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Over the last 20 years, Neil Yates has become an experienced sports car and niche vehicle development engineer, building rally cars for international clientele and providing consultancy and specialist project support through JSC Automotive.

However, in the last decade, his work has shifted to playing major roles in the development of a wide range of niche vehicle projects, including a growing number of electric vehicles. Pairing his motorsport and EV experience, he managed Ariel’s gas turbine range-extended ultra-high performance battery-electric HIPERCAR project, which he was awarded with the prestigious Simms Medal for an “Outstanding contribution to Automotive Innovation,”

“Working with so many niche brands has given me a unique insight into their upcoming challenges – and one of those is around electrification,” he tells Auto Futures. “The niche vehicle industry faces considerable hurdles in the transition to an electric future. There is no sophisticated, yet cost-effective electric vehicle platform available ‘off-the-shelf’, so low-to-medium volume manufacturers of cars and commercial vehicles who want to go electric face a significant cost burden of investing in their own specific chassis technology.”

This birthed what is now Watt Electric Vehicle Company, which is supporting these companies with a unique cost-effective state-of-the-art platform, which is not only hugely flexible but meets all safety standards and comes with a ready-developed supply chain.

On a personal note, Yates has dreamed of building his own electric sports car and will debut the new platform in its very own WEVC Coupe, which will launch this year with first customer deliveries in 2022. 

With unrivaled experience in building niche performance vehicles, Yates is providing the key to small manufacturers who want to get into the EV game, as well as adding a new exciting product to his already incredibly impressive portfolio.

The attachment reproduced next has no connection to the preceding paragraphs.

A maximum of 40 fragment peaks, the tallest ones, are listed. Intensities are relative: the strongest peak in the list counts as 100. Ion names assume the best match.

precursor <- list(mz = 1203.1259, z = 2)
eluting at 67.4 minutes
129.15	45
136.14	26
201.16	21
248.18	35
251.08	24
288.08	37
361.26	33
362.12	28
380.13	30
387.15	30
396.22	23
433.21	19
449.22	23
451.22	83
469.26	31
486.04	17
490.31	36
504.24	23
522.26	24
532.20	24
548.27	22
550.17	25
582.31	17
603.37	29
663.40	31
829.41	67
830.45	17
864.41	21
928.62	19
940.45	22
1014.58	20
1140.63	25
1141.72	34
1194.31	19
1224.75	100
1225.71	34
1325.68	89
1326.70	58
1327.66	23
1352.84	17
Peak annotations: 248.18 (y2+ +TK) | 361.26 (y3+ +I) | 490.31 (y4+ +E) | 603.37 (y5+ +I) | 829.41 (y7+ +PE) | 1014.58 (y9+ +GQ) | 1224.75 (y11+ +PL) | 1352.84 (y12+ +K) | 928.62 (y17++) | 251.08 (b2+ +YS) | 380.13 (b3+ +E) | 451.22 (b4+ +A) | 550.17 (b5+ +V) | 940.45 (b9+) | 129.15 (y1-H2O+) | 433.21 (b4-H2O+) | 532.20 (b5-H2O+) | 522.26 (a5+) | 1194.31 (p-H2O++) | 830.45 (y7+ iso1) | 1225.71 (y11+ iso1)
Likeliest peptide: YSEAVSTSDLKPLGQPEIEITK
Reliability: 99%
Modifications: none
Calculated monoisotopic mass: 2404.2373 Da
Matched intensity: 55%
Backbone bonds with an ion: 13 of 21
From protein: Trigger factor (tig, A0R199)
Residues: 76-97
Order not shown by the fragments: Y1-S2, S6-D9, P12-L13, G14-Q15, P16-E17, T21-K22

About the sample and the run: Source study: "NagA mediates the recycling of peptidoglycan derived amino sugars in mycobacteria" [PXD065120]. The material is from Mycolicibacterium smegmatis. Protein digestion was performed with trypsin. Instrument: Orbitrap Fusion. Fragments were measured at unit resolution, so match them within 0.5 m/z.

Unlocking Electrification

All-electric vehicles require ‘skateboards,’ which act as the foundation of an EV and house the battery, motor and suspension, allowing a body to be placed on top. Over the last few years, global automakers have spent billions developing in-house skateboards, as they will be a driving factor to success in the EV market. In time, they will completely replace internal combustion engine vehicles. 


For example, the Volkswagen Group has developed an MEB platform, which will support most brands under its umbrella to produce EVs. However, what do smaller automakers with far less money do to transition into electrification? 

 “Niche makers have had to deal with COVID recently and their sales will be low even in normal years, leaving not much in the bank to invest in platform technology that will allow them to electrify and meet the 2030 target,” explains Yates. “WEVC’s Passenger And Commercial EV Skateboard (PACES) can support a broad range of future niche EVs. It is flexible, scalable, lightweight and cost-effective, and adaptable bonded aluminium platform specifically designed for low-volume manufacture. It can be applied to almost any EV and complies with all ISO regulations and European Small Series Type Approval crash standards.”

The flexibility of these applications is key. And that is exactly what the PACES structure system provides, composed of innovative lightweight extrusions that interlock and bond together, instead of bespoke complex castings which come at a very high cost. 

“In this manner, PACES forms chassis that are low cost, extremely rigid and accurate, delivered to within 1mm of variability across the whole platform, requiring little upfront investment in expensive tooling or post-assembly machining, further cutting manufacturing cost,” says Yates. 

PACES also has an integrated battery enclosure built into the primary chassis rather than a separate battery case, that allows the entire platform to be lightweight and structurally efficient. Furthermore, the platform is capable of meeting ISO regulations and European Small Series Type Approval crash standards.